Stress does not cause executives to burn themselves out. It is the fear that their work does not make a difference which causes managers and staff to quit jobs which they feel have become untenable. Entrepreneurs may suffer less from the sense that their work is meaningless but they too have to manage the impact of stress on their health and performance.
Professor Ayala Malach-Pines, of Ben-Gurion University in Israel, has researched the difference between stress and burnout among employees across a range of occupations.
"For many people, the driving force behind their work is not merely monetary but the belief that they can have an impact, and it is this idea that spurs them on," Malach-Pines says.
"The root cause of burnout lies in people's need to believe that their lives are meaningful, that the things they do are useful and important."
Matt Schmidt, 30, knows the feeling all too well. In 2003, Schmidt joined Foster's Group as a business analyst, employed on a number of projects.
He left the role earlier this year after lacking direction in his job, long hours and personal health issues.
Schmidt admits leaving Foster's was a tough decision as the company was a good employer, but his health issues left him with little choice.
"When my back problems surfaced, I was given a month off," he says. "My boss said, 'Don't stress, your pay will be in your account'. I was leaving my support network and it was scary. I asked myself, 'Am I just copping out?" I reached a point where I had to take control of my life."
Since leaving Foster's, Schmidt has travelled overseas, shed 35 kilograms and taken up yoga.
"Rather than thinking I need to find a job, and then figure out my life out, I will do it in reverse," he says. "I will design the lifestyle I want and find a job that fits around that."
Professor Chris Jackson, of the Australian School of Business at the University of New South Wales, says workplace stress and burnout have multiple causes, and often strike people who work the hardest.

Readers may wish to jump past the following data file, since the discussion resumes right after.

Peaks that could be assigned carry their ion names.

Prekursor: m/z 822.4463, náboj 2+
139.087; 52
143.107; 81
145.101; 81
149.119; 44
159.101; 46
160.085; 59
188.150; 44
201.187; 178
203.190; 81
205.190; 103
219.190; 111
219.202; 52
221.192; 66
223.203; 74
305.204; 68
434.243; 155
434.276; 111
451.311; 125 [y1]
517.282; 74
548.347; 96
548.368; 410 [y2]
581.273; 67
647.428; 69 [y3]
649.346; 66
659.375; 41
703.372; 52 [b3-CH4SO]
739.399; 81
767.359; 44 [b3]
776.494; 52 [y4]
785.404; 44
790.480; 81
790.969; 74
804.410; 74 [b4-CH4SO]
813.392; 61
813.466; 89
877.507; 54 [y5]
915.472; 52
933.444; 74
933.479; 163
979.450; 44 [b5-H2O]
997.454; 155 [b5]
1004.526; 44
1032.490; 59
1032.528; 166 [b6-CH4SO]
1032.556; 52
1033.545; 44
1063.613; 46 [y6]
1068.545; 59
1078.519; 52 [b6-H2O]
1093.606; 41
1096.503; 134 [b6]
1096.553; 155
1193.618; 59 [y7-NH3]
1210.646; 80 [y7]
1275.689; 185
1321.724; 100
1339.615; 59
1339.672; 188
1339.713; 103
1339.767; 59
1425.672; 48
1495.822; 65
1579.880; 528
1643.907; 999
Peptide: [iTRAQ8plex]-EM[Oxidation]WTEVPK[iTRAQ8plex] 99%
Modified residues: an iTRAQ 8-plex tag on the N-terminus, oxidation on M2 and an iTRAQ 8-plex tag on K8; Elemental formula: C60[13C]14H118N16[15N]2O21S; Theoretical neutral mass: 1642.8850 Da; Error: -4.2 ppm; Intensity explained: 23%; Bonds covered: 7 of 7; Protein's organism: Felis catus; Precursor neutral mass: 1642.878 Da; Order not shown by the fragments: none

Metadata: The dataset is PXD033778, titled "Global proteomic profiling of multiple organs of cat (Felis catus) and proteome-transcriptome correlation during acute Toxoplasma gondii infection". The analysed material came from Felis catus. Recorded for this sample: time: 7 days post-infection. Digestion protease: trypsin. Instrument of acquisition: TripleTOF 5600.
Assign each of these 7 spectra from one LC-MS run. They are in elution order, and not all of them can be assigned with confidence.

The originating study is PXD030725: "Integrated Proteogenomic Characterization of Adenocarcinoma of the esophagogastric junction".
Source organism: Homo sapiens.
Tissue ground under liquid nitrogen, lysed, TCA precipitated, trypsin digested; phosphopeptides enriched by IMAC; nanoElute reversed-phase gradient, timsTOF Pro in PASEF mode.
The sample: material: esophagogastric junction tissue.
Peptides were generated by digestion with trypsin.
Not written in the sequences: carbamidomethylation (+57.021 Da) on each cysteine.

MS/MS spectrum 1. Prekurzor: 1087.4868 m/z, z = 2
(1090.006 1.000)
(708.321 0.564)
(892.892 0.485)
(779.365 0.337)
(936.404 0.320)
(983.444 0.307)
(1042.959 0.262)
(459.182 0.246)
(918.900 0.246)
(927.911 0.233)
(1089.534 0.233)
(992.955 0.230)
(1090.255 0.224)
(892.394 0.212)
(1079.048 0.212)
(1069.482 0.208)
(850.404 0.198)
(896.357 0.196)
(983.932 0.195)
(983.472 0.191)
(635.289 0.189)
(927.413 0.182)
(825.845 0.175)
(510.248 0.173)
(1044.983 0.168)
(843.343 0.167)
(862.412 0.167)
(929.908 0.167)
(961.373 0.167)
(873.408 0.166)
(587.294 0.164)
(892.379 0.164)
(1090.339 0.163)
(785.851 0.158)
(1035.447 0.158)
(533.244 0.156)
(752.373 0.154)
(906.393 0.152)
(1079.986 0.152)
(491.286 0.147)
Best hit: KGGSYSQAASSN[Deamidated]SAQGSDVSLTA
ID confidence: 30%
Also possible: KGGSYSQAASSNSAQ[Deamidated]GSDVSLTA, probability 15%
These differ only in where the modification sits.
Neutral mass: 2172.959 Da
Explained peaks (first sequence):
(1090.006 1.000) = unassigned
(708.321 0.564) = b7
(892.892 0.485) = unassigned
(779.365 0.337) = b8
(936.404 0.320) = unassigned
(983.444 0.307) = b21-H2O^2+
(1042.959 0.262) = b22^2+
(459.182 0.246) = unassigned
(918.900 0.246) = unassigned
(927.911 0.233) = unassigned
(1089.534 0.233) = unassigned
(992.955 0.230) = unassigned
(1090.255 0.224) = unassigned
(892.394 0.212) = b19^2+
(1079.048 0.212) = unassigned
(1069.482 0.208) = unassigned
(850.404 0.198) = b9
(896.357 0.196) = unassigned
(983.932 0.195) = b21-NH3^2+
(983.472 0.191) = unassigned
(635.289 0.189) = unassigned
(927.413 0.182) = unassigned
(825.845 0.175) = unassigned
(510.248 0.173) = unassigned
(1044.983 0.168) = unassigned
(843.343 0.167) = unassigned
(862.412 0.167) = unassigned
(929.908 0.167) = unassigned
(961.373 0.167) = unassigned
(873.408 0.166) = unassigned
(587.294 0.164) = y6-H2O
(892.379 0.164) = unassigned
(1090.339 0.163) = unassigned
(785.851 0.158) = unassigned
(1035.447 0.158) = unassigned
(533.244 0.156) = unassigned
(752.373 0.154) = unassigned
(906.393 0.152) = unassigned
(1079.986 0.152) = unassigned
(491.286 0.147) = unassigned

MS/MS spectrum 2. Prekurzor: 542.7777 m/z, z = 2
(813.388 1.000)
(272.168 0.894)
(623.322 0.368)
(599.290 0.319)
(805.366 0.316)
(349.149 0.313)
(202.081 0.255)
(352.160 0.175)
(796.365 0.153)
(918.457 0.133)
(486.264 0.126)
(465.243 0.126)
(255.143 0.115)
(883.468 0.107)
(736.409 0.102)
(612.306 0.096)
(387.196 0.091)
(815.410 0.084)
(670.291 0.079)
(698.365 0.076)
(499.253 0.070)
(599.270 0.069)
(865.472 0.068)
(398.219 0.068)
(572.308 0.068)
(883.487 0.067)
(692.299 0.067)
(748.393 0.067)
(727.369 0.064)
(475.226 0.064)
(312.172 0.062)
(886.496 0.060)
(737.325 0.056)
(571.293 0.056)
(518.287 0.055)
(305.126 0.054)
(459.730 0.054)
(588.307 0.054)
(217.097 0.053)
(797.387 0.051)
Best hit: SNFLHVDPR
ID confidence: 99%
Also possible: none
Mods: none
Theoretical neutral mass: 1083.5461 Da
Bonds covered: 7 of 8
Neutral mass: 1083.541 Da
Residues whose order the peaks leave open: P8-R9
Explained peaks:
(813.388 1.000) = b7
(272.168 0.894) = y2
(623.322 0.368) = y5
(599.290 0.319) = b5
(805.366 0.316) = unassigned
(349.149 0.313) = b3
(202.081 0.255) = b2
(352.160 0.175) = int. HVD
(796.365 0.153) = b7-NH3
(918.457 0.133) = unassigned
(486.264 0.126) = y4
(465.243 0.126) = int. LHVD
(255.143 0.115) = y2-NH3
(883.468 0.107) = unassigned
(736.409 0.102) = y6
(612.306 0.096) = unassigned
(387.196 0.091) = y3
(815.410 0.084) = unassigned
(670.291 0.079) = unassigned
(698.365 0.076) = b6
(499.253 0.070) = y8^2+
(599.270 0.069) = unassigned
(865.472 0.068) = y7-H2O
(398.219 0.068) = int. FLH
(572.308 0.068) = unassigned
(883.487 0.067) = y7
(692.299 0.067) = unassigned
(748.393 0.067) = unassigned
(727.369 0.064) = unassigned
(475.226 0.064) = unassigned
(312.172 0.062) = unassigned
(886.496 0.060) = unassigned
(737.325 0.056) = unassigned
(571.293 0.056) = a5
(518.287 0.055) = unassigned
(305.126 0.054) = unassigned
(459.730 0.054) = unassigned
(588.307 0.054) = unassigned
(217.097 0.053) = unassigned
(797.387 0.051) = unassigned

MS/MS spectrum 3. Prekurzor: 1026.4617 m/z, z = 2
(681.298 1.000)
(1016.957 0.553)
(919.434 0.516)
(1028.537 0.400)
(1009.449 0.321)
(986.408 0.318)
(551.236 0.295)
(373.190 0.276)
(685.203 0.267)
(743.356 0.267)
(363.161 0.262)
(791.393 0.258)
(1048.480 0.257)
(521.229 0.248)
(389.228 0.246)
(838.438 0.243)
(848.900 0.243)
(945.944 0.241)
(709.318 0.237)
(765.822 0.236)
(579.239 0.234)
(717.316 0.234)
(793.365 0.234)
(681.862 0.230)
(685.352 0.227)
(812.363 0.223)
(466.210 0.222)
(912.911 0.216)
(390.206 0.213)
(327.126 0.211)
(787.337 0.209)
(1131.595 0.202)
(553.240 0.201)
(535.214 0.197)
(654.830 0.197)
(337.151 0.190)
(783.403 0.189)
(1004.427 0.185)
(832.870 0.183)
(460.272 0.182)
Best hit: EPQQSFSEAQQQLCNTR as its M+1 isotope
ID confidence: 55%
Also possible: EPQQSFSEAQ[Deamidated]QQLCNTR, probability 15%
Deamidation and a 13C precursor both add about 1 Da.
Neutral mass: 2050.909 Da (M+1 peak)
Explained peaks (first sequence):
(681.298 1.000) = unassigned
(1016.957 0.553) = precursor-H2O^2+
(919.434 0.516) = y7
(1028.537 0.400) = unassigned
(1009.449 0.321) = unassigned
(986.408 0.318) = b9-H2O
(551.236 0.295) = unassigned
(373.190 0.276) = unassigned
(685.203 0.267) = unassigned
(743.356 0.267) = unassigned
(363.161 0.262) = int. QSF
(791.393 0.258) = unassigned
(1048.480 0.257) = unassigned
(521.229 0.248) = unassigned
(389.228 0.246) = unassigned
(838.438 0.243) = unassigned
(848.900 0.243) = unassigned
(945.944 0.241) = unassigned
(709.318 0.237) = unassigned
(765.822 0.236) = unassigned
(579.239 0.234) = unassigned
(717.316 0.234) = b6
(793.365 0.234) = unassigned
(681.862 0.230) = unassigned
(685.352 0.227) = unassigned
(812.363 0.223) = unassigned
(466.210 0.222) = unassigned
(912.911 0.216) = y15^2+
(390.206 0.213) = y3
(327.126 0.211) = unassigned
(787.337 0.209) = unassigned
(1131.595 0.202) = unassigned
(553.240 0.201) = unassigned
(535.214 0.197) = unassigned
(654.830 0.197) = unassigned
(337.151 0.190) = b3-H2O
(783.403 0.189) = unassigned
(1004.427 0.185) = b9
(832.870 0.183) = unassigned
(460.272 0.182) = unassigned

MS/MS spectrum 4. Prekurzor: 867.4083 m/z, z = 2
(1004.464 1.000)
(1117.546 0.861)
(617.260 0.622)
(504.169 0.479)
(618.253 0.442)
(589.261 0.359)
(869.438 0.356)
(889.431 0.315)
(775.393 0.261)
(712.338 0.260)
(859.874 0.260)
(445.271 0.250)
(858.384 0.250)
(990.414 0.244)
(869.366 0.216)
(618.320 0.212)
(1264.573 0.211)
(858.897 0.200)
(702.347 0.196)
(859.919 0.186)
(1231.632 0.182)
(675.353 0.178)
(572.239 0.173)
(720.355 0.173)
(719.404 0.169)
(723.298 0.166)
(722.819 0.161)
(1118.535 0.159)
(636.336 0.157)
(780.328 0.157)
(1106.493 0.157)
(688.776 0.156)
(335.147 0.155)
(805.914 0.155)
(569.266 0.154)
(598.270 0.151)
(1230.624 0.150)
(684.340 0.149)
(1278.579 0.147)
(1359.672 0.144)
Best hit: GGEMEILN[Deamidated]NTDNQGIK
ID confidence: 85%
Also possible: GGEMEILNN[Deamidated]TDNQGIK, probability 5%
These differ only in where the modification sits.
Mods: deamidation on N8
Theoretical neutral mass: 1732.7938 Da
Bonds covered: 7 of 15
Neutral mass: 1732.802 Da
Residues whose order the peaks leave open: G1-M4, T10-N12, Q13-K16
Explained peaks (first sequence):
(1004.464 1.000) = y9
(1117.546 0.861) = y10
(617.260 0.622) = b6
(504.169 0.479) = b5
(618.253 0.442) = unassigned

"When job demands are high then that's one of the ingredients of burnout," Jackson says.
"There are other things that lead to burnout besides stress. If you don't have social support, or if you're undermined by your boss and you can't fulfil your role, there is a loss of direction. This leads to failure in accomplishing tasks and an inability to focus on the job. It becomes a vicious cycle."
Jackson recommends organisations frame jobs to give people more fulfilment. Whether at work or home, Jackson says, people want meaning in their lives.
Many company owners believe long hours are essential and inevitable when building their business.
One exception is Nick Heywood-Smith, director of Wellness & Lifestyles Australia. The company provides allied health professionals, such as physiotherapists, to clients.
Heywood-Smith works 40 hours a week over four days, taking Wednesdays off to spend with his children. Company growth has averaged 48 per cent a year for the past three years to reach turnover of nearly $3 million in 2008-09.
More than avoiding burnout, Heywood-Smith says keeping his work hours down improves his management. He has appointed an executive team from among the outstanding subcontractors who work for him, and guides them with weekly meetings.
He recently returned from two weeks holiday in New York.
"We arrived to find some big problems, and suddenly I thought of a solution," Heywood-Smith says.
"I think it was because I was so relaxed that I could think of a new strategy to tackle an old problem."
Seven burnout warning signs
01 Difficulty concentrating and procrastination.
02 Feeling tired even after a good night's sleep.
03 Increased physical complaints, sickness (colds or flu) or pain (headaches, stomach aches or back pain).
04 Lack of motivation and low morale.
05 Irritable and moody, reluctant to socialise or interact with others (or drink too much to cover it up).
06 Depressed, angry, stressed or powerless.
07 Feeling hopeless, having lost a sense of purpose or meaning.
Source: Delta Centre
Fairfax Business Media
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